- Sync with interviewers on the competencies you’re looking for and the intent of the interviews. Three different interviewers will have three different ideas of what “good communication skills” entail, so go over competency definitions and ratings scales ahead of time. Also be clear that you’re looking for interviewers to gather actual evidence for how a candidate rates in each competency, not just form surface-level impressions.
- Insist interviewers take notes. Their memories are no less susceptible to bias than your own.
- Prep interviewers on how bias affects interviews. Share this article, plus any additional knowledge you have. Also mention that they shouldn’t discuss candidates (and risk biasing each other) until after all evaluation forms have been submitted.
9. Schedule time right after interviews to fill out evaluation forms.
Even if you’re taking good notes, your memory of details will fade quickly. And when it does, your biases will be waiting to suggest what a candidate — probably, maybe — said.
Let’s say you estimate that it should take 30 minutes to complete the evaluation forms — schedule that into the block of interview time. (You can always go back and tweak the evaluation later if, say, on reflection you realize your original impressions were clouded by a candidate’s charm.)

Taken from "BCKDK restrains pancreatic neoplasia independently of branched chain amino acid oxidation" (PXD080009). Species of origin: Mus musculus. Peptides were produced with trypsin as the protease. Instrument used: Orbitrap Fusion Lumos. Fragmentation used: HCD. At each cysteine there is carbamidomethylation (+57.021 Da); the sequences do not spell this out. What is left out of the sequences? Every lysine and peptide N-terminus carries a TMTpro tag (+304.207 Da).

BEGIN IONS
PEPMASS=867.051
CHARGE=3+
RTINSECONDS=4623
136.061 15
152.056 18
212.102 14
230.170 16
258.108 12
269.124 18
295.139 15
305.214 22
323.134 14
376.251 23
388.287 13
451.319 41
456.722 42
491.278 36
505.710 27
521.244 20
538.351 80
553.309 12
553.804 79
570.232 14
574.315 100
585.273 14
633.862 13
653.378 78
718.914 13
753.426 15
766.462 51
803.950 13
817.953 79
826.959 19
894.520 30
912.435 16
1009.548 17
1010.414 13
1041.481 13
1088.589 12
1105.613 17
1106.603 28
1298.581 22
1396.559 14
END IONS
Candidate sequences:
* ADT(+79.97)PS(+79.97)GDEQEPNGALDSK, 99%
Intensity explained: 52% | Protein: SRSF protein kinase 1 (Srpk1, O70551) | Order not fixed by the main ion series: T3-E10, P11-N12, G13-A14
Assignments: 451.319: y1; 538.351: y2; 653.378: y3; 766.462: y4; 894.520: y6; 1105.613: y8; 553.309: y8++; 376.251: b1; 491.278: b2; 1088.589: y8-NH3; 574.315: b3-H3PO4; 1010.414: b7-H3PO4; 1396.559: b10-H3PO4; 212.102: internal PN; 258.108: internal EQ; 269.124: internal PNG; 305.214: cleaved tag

If this scheduling feat isn’t possible, at least ask the interview team to prioritize evaluations — preferably completing them in the same day — without discussing candidates in the meantime. And if you do group interviews, schedule the debrief only after everyone has independently finished their evaluations.
10. Follow a process, not your intuition, when making your decision.
“I can’t decide between these two candidates, so I’m going with my gut.” Sound familiar?
Unfortunately, this approach makes you highly vulnerable to bias. In close-call situations, it’s generally best to rely on the deliberate process you’ve put in place. As much as we love to believe that our intuitions about people are uncannily perceptive, they usually aren’t as helpful as the evidence we’ve collected.
To make better, less-biased decisions: